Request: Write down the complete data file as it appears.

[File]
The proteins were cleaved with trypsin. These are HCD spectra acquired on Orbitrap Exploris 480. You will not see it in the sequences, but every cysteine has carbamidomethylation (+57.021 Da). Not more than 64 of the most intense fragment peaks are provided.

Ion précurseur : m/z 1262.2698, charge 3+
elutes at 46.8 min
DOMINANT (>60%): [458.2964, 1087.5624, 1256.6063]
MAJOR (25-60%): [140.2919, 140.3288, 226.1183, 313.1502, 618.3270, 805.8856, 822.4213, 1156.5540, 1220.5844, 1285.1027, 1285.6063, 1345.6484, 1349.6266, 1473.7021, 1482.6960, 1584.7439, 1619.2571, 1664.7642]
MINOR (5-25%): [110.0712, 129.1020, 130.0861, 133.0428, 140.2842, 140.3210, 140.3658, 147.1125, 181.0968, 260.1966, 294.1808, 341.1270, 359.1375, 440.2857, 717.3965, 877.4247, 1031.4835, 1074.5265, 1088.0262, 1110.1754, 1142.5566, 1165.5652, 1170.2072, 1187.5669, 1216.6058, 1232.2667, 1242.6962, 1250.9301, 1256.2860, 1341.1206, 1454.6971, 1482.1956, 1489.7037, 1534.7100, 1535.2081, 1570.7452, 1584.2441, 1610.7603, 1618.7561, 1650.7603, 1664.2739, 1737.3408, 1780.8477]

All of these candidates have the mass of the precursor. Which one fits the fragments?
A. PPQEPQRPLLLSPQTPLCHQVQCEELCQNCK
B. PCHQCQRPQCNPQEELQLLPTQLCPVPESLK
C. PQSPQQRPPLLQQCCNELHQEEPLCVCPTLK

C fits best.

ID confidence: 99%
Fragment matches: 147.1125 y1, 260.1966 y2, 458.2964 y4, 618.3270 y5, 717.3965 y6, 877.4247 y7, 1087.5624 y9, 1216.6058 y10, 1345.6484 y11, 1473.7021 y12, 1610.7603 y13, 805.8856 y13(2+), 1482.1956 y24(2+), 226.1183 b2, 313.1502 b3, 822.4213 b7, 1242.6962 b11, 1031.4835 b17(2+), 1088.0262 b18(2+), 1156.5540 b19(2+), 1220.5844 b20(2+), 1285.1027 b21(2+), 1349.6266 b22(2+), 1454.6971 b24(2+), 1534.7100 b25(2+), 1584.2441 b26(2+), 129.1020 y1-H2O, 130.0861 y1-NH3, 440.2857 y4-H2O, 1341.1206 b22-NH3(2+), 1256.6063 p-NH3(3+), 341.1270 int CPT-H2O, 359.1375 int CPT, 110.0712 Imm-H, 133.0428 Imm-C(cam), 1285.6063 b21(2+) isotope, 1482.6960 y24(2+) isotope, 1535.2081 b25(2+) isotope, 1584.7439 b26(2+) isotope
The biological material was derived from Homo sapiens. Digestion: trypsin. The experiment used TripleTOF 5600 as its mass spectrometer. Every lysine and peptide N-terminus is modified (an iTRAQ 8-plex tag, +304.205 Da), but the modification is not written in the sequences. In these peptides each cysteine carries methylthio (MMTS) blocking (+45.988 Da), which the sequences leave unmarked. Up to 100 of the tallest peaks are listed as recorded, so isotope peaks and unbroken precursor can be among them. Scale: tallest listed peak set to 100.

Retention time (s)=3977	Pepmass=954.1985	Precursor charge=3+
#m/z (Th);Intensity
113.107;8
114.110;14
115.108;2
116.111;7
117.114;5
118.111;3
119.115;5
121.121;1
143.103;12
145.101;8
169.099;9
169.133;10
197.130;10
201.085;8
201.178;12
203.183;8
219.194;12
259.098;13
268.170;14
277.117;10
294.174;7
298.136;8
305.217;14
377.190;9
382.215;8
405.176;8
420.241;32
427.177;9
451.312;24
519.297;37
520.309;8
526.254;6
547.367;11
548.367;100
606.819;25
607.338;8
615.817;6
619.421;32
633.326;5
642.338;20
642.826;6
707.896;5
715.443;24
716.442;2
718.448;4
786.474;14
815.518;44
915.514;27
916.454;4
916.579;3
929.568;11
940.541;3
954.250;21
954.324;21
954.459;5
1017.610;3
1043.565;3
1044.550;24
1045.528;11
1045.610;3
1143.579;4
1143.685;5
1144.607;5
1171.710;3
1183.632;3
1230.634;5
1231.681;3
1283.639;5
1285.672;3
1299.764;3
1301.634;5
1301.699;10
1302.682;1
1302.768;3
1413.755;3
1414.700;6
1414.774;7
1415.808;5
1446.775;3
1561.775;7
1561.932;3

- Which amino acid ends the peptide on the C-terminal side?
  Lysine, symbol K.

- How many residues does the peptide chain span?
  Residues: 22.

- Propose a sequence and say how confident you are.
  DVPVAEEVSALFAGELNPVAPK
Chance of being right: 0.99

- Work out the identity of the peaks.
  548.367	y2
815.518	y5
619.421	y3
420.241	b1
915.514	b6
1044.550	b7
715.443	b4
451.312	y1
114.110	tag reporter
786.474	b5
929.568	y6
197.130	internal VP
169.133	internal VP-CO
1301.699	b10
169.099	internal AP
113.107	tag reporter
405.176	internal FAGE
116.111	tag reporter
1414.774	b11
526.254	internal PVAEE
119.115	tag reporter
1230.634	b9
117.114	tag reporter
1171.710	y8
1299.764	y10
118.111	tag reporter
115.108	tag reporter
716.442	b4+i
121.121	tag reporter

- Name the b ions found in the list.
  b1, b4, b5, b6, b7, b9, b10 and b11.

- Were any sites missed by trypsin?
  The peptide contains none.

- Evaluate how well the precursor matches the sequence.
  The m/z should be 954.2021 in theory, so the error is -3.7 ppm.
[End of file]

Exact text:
The proteins were cleaved with trypsin. These are HCD spectra acquired on Orbitrap Exploris 480. You will not see it in the sequences, but every cysteine has carbamidomethylation (+57.021 Da). Not more than 64 of the most intense fragment peaks are provided.

Ion précurseur : m/z 1262.2698, charge 3+
elutes at 46.8 min
DOMINANT (>60%): [458.2964, 1087.5624, 1256.6063]
MAJOR (25-60%): [140.2919, 140.3288, 226.1183, 313.1502, 618.3270, 805.8856, 822.4213, 1156.5540, 1220.5844, 1285.1027, 1285.6063, 1345.6484, 1349.6266, 1473.7021, 1482.6960, 1584.7439, 1619.2571, 1664.7642]
MINOR (5-25%): [110.0712, 129.1020, 130.0861, 133.0428, 140.2842, 140.3210, 140.3658, 147.1125, 181.0968, 260.1966, 294.1808, 341.1270, 359.1375, 440.2857, 717.3965, 877.4247, 1031.4835, 1074.5265, 1088.0262, 1110.1754, 1142.5566, 1165.5652, 1170.2072, 1187.5669, 1216.6058, 1232.2667, 1242.6962, 1250.9301, 1256.2860, 1341.1206, 1454.6971, 1482.1956, 1489.7037, 1534.7100, 1535.2081, 1570.7452, 1584.2441, 1610.7603, 1618.7561, 1650.7603, 1664.2739, 1737.3408, 1780.8477]

All of these candidates have the mass of the precursor. Which one fits the fragments?
A. PPQEPQRPLLLSPQTPLCHQVQCEELCQNCK
B. PCHQCQRPQCNPQEELQLLPTQLCPVPESLK
C. PQSPQQRPPLLQQCCNELHQEEPLCVCPTLK

C fits best.

ID confidence: 99%
Fragment matches: 147.1125 y1, 260.1966 y2, 458.2964 y4, 618.3270 y5, 717.3965 y6, 877.4247 y7, 1087.5624 y9, 1216.6058 y10, 1345.6484 y11, 1473.7021 y12, 1610.7603 y13, 805.8856 y13(2+), 1482.1956 y24(2+), 226.1183 b2, 313.1502 b3, 822.4213 b7, 1242.6962 b11, 1031.4835 b17(2+), 1088.0262 b18(2+), 1156.5540 b19(2+), 1220.5844 b20(2+), 1285.1027 b21(2+), 1349.6266 b22(2+), 1454.6971 b24(2+), 1534.7100 b25(2+), 1584.2441 b26(2+), 129.1020 y1-H2O, 130.0861 y1-NH3, 440.2857 y4-H2O, 1341.1206 b22-NH3(2+), 1256.6063 p-NH3(3+), 341.1270 int CPT-H2O, 359.1375 int CPT, 110.0712 Imm-H, 133.0428 Imm-C(cam), 1285.6063 b21(2+) isotope, 1482.6960 y24(2+) isotope, 1535.2081 b25(2+) isotope, 1584.7439 b26(2+) isotope
The biological material was derived from Homo sapiens. Digestion: trypsin. The experiment used TripleTOF 5600 as its mass spectrometer. Every lysine and peptide N-terminus is modified (an iTRAQ 8-plex tag, +304.205 Da), but the modification is not written in the sequences. In these peptides each cysteine carries methylthio (MMTS) blocking (+45.988 Da), which the sequences leave unmarked. Up to 100 of the tallest peaks are listed as recorded, so isotope peaks and unbroken precursor can be among them. Scale: tallest listed peak set to 100.

Retention time (s)=3977	Pepmass=954.1985	Precursor charge=3+
#m/z (Th);Intensity
113.107;8
114.110;14
115.108;2
116.111;7
117.114;5
118.111;3
119.115;5
121.121;1
143.103;12
145.101;8
169.099;9
169.133;10
197.130;10
201.085;8
201.178;12
203.183;8
219.194;12
259.098;13
268.170;14
277.117;10
294.174;7
298.136;8
305.217;14
377.190;9
382.215;8
405.176;8
420.241;32
427.177;9
451.312;24
519.297;37
520.309;8
526.254;6
547.367;11
548.367;100
606.819;25
607.338;8
615.817;6
619.421;32
633.326;5
642.338;20
642.826;6
707.896;5
715.443;24
716.442;2
718.448;4
786.474;14
815.518;44
915.514;27
916.454;4
916.579;3
929.568;11
940.541;3
954.250;21
954.324;21
954.459;5
1017.610;3
1043.565;3
1044.550;24
1045.528;11
1045.610;3
1143.579;4
1143.685;5
1144.607;5
1171.710;3
1183.632;3
1230.634;5
1231.681;3
1283.639;5
1285.672;3
1299.764;3
1301.634;5
1301.699;10
1302.682;1
1302.768;3
1413.755;3
1414.700;6
1414.774;7
1415.808;5
1446.775;3
1561.775;7
1561.932;3

- Which amino acid ends the peptide on the C-terminal side?
  Lysine, symbol K.

- How many residues does the peptide chain span?
  Residues: 22.

- Propose a sequence and say how confident you are.
  DVPVAEEVSALFAGELNPVAPK
Chance of being right: 0.99

- Work out the identity of the peaks.
  548.367	y2
815.518	y5
619.421	y3
420.241	b1
915.514	b6
1044.550	b7
715.443	b4
451.312	y1
114.110	tag reporter
786.474	b5
929.568	y6
197.130	internal VP
169.133	internal VP-CO
1301.699	b10
169.099	internal AP
113.107	tag reporter
405.176	internal FAGE
116.111	tag reporter
1414.774	b11
526.254	internal PVAEE
119.115	tag reporter
1230.634	b9
117.114	tag reporter
1171.710	y8
1299.764	y10
118.111	tag reporter
115.108	tag reporter
716.442	b4+i
121.121	tag reporter

- Name the b ions found in the list.
  b1, b4, b5, b6, b7, b9, b10 and b11.

- Were any sites missed by trypsin?
  The peptide contains none.

- Evaluate how well the precursor matches the sequence.
  The m/z should be 954.2021 in theory, so the error is -3.7 ppm.